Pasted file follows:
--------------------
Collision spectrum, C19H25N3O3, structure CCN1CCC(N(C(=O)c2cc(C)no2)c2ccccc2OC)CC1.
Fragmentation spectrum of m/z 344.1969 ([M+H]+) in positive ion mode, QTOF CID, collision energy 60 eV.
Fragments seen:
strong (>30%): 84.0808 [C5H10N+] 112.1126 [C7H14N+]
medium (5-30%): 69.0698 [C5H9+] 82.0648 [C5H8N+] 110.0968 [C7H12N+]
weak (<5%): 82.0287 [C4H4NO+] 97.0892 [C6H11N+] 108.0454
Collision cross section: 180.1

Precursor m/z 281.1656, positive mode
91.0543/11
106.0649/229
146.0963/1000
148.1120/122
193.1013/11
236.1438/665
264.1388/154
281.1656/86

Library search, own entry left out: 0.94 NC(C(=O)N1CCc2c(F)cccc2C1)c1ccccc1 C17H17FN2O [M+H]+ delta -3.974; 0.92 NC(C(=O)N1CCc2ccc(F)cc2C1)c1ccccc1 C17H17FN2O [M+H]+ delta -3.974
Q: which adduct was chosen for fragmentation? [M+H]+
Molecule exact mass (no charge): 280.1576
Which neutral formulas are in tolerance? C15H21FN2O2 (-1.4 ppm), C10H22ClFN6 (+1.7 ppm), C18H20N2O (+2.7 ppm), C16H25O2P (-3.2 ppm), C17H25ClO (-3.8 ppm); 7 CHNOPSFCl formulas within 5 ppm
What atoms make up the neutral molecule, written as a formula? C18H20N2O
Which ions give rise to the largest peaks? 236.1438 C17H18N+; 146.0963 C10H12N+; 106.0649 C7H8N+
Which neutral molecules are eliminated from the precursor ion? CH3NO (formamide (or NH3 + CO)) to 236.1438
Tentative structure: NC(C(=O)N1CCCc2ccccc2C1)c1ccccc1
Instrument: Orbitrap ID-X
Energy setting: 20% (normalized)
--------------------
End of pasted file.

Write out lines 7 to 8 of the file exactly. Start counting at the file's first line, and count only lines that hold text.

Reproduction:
Collision cross section: 180.1

Precursor m/z 281.1656, positive mode